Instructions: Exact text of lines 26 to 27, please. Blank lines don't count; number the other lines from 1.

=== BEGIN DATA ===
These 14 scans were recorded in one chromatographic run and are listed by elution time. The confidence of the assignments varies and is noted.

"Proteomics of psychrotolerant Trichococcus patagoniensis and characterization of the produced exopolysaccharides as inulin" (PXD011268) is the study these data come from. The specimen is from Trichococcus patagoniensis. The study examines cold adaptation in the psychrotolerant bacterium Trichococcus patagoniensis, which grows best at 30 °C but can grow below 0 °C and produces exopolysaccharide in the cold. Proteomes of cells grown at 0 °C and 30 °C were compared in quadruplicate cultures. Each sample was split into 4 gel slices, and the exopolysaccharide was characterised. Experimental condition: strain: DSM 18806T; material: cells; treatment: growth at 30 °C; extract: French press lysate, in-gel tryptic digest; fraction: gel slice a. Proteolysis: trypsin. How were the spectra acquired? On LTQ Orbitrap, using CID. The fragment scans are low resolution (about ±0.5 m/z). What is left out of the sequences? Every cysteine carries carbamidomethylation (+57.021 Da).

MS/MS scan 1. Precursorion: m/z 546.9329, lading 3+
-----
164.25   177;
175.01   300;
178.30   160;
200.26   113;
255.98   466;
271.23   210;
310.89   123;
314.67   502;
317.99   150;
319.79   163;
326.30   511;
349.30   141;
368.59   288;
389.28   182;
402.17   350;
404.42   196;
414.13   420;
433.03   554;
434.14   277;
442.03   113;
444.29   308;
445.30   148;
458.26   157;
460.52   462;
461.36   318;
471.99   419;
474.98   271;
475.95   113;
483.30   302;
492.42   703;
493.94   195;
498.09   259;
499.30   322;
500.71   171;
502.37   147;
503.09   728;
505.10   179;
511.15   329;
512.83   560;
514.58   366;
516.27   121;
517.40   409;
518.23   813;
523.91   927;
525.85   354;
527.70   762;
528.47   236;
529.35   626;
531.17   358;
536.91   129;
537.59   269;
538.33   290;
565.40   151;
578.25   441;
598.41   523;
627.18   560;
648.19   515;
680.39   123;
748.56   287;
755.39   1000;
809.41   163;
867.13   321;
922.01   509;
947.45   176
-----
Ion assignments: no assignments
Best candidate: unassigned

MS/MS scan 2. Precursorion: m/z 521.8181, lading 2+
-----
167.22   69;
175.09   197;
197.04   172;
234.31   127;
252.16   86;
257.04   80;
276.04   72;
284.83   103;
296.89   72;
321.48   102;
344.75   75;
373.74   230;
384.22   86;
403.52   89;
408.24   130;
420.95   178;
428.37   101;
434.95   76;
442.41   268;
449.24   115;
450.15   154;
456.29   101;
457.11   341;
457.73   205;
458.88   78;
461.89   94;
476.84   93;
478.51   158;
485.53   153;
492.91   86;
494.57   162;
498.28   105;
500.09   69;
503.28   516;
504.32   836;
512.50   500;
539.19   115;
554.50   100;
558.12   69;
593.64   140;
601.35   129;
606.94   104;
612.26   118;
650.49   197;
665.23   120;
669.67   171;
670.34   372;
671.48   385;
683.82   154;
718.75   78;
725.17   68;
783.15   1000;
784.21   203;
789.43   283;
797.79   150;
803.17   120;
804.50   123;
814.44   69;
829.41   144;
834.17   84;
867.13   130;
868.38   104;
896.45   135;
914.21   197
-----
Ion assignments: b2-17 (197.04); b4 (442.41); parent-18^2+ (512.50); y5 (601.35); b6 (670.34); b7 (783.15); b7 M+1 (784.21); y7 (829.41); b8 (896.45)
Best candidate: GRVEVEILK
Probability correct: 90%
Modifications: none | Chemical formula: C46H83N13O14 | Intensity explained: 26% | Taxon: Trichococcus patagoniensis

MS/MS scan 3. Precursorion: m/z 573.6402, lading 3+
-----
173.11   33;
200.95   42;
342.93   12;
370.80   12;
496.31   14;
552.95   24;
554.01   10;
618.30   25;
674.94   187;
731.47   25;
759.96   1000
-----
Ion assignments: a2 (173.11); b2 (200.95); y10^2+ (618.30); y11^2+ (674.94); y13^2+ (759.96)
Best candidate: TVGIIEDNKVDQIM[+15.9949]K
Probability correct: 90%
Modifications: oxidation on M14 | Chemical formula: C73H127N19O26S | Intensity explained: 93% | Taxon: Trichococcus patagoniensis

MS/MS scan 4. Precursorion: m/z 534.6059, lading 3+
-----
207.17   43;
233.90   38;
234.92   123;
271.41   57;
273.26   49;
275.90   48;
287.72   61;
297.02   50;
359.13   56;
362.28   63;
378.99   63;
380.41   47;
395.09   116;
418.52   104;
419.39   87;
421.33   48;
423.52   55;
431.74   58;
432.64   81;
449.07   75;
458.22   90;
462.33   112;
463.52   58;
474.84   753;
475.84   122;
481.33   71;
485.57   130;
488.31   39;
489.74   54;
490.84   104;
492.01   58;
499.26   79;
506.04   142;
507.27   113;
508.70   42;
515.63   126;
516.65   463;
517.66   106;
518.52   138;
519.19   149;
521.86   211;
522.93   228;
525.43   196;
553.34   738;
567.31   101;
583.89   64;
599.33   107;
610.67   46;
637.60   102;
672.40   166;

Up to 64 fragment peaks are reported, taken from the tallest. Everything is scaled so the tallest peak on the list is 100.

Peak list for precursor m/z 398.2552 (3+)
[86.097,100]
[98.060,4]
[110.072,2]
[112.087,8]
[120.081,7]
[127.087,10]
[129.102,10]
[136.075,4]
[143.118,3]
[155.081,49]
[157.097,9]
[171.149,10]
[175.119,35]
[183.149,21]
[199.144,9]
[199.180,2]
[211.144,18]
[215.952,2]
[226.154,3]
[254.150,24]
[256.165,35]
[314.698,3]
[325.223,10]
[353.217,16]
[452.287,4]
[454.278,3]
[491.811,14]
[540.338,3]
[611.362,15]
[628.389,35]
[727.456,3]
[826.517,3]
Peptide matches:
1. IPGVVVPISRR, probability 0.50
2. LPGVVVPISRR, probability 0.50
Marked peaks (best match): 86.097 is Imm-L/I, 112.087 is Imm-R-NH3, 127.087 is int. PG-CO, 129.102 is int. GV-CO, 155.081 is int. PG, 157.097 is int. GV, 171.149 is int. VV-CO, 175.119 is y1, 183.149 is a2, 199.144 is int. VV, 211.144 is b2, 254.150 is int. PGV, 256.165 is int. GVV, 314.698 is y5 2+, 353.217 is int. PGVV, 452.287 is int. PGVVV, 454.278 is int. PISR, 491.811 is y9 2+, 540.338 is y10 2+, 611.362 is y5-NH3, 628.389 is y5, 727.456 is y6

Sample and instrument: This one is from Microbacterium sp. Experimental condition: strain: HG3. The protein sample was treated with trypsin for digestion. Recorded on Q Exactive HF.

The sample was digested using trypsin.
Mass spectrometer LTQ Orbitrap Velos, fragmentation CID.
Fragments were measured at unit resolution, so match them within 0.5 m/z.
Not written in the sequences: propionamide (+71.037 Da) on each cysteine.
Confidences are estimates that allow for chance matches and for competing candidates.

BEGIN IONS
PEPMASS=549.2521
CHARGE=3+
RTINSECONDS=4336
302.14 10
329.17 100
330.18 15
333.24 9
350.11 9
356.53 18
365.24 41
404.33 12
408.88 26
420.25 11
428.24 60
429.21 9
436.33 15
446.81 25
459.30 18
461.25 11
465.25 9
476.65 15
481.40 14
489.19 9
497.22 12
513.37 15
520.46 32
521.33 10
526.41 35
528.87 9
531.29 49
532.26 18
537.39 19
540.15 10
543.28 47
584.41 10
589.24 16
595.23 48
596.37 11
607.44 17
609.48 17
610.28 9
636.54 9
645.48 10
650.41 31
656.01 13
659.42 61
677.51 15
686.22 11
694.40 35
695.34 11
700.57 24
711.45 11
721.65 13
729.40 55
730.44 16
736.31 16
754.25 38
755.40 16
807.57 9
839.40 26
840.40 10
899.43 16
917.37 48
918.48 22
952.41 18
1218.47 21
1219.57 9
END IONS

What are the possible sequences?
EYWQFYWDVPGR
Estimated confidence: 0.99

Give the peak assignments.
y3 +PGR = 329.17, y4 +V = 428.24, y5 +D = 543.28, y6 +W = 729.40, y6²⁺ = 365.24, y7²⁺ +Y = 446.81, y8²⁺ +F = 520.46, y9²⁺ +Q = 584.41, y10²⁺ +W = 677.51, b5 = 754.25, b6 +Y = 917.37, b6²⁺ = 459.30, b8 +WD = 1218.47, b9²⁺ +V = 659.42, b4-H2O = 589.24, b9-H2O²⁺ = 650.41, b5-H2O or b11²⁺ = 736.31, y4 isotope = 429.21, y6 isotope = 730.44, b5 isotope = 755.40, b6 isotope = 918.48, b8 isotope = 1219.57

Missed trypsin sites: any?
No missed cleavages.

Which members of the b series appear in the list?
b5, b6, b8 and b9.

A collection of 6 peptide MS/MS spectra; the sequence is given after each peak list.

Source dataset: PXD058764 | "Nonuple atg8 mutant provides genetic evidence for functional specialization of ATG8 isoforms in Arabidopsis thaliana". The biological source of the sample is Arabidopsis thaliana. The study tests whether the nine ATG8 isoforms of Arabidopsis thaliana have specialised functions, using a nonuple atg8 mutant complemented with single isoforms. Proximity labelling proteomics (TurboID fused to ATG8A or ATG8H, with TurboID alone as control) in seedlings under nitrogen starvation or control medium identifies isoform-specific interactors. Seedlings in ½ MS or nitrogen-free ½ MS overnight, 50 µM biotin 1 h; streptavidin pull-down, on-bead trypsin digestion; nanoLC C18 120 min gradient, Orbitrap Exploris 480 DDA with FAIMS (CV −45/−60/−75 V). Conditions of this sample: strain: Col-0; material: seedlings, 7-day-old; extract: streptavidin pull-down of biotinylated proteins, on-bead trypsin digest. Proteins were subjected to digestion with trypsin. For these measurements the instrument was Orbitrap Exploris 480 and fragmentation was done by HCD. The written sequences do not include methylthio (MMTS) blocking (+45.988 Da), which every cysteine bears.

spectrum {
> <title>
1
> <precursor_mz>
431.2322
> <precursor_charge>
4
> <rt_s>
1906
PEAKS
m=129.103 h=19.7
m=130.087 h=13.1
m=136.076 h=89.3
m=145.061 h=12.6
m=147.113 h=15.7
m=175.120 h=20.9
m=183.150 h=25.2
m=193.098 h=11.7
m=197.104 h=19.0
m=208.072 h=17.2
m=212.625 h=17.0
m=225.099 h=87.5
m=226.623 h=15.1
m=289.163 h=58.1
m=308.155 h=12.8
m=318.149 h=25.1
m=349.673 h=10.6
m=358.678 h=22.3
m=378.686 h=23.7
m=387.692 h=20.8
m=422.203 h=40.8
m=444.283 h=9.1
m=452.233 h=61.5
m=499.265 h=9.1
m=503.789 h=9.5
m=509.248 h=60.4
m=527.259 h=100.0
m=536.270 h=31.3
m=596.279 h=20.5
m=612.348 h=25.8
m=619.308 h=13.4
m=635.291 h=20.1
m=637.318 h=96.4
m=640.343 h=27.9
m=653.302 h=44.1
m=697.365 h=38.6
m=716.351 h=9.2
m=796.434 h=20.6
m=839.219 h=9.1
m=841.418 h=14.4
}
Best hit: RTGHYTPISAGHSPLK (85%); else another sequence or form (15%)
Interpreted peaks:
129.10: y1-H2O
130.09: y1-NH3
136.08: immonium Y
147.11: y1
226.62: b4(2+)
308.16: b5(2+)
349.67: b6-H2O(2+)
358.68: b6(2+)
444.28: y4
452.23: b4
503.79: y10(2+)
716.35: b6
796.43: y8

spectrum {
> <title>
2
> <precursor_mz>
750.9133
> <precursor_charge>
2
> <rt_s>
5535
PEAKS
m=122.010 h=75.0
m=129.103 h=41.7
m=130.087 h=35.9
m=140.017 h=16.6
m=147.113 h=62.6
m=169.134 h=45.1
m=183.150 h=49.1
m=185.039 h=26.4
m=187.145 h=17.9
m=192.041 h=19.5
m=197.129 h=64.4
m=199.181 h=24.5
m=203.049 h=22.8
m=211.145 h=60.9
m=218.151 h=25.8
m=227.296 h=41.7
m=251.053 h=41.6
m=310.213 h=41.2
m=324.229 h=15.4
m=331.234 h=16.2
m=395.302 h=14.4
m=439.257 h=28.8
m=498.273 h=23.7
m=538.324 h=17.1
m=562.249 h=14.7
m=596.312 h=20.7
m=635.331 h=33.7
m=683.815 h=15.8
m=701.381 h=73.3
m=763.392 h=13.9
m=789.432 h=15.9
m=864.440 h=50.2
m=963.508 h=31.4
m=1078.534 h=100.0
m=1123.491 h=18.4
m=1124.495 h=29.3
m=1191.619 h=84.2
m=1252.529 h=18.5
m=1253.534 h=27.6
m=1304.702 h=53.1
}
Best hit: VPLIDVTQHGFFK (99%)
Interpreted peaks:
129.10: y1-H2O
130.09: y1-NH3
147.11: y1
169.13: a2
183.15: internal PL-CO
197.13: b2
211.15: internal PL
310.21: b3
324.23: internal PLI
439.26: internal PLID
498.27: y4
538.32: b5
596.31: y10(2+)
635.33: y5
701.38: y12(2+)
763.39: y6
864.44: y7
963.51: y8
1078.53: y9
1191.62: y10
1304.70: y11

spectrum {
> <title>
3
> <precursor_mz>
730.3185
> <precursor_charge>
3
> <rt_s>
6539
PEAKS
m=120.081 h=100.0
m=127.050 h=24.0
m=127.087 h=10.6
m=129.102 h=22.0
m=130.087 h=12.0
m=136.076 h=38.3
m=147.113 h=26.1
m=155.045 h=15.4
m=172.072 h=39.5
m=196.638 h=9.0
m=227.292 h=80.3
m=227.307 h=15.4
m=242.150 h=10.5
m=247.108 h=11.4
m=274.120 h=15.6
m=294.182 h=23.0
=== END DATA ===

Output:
445.30   148;
458.26   157;